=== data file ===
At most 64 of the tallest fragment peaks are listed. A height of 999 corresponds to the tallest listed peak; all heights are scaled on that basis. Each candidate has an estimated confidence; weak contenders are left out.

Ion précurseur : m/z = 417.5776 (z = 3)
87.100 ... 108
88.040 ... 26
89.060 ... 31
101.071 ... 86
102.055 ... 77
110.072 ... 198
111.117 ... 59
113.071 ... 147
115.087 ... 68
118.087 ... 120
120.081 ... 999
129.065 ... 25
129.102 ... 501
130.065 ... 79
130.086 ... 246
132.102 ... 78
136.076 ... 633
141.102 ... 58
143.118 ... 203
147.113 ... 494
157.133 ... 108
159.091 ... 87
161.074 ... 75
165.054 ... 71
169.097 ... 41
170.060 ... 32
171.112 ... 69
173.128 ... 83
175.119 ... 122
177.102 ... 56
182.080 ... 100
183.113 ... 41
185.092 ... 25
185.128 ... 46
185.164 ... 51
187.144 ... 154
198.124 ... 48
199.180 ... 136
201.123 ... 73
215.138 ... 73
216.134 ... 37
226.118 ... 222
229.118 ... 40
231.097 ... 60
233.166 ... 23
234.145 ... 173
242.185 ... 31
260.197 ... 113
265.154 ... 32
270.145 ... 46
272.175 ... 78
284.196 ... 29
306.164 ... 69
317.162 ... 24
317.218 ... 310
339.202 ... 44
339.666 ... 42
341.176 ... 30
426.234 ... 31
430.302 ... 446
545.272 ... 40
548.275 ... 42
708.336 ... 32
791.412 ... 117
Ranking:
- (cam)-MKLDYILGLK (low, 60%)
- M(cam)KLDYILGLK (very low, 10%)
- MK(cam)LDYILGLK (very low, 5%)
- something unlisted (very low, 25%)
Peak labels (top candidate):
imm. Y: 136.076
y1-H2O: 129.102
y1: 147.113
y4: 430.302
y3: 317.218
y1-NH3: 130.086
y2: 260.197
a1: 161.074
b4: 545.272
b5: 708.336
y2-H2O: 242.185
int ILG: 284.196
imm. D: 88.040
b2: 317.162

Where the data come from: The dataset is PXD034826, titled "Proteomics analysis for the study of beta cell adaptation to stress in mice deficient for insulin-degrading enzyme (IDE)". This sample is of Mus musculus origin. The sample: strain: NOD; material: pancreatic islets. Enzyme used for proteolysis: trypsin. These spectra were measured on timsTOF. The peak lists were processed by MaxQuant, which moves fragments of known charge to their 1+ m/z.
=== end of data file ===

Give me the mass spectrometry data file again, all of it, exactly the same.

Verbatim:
At most 64 of the tallest fragment peaks are listed. A height of 999 corresponds to the tallest listed peak; all heights are scaled on that basis. Each candidate has an estimated confidence; weak contenders are left out.

Ion précurseur : m/z = 417.5776 (z = 3)
87.100 ... 108
88.040 ... 26
89.060 ... 31
101.071 ... 86
102.055 ... 77
110.072 ... 198
111.117 ... 59
113.071 ... 147
115.087 ... 68
118.087 ... 120
120.081 ... 999
129.065 ... 25
129.102 ... 501
130.065 ... 79
130.086 ... 246
132.102 ... 78
136.076 ... 633
141.102 ... 58
143.118 ... 203
147.113 ... 494
157.133 ... 108
159.091 ... 87
161.074 ... 75
165.054 ... 71
169.097 ... 41
170.060 ... 32
171.112 ... 69
173.128 ... 83
175.119 ... 122
177.102 ... 56
182.080 ... 100
183.113 ... 41
185.092 ... 25
185.128 ... 46
185.164 ... 51
187.144 ... 154
198.124 ... 48
199.180 ... 136
201.123 ... 73
215.138 ... 73
216.134 ... 37
226.118 ... 222
229.118 ... 40
231.097 ... 60
233.166 ... 23
234.145 ... 173
242.185 ... 31
260.197 ... 113
265.154 ... 32
270.145 ... 46
272.175 ... 78
284.196 ... 29
306.164 ... 69
317.162 ... 24
317.218 ... 310
339.202 ... 44
339.666 ... 42
341.176 ... 30
426.234 ... 31
430.302 ... 446
545.272 ... 40
548.275 ... 42
708.336 ... 32
791.412 ... 117
Ranking:
- (cam)-MKLDYILGLK (low, 60%)
- M(cam)KLDYILGLK (very low, 10%)
- MK(cam)LDYILGLK (very low, 5%)
- something unlisted (very low, 25%)
Peak labels (top candidate):
imm. Y: 136.076
y1-H2O: 129.102
y1: 147.113
y4: 430.302
y3: 317.218
y1-NH3: 130.086
y2: 260.197
a1: 161.074
b4: 545.272
b5: 708.336
y2-H2O: 242.185
int ILG: 284.196
imm. D: 88.040
b2: 317.162

Where the data come from: The dataset is PXD034826, titled "Proteomics analysis for the study of beta cell adaptation to stress in mice deficient for insulin-degrading enzyme (IDE)". This sample is of Mus musculus origin. The sample: strain: NOD; material: pancreatic islets. Enzyme used for proteolysis: trypsin. These spectra were measured on timsTOF. The peak lists were processed by MaxQuant, which moves fragments of known charge to their 1+ m/z.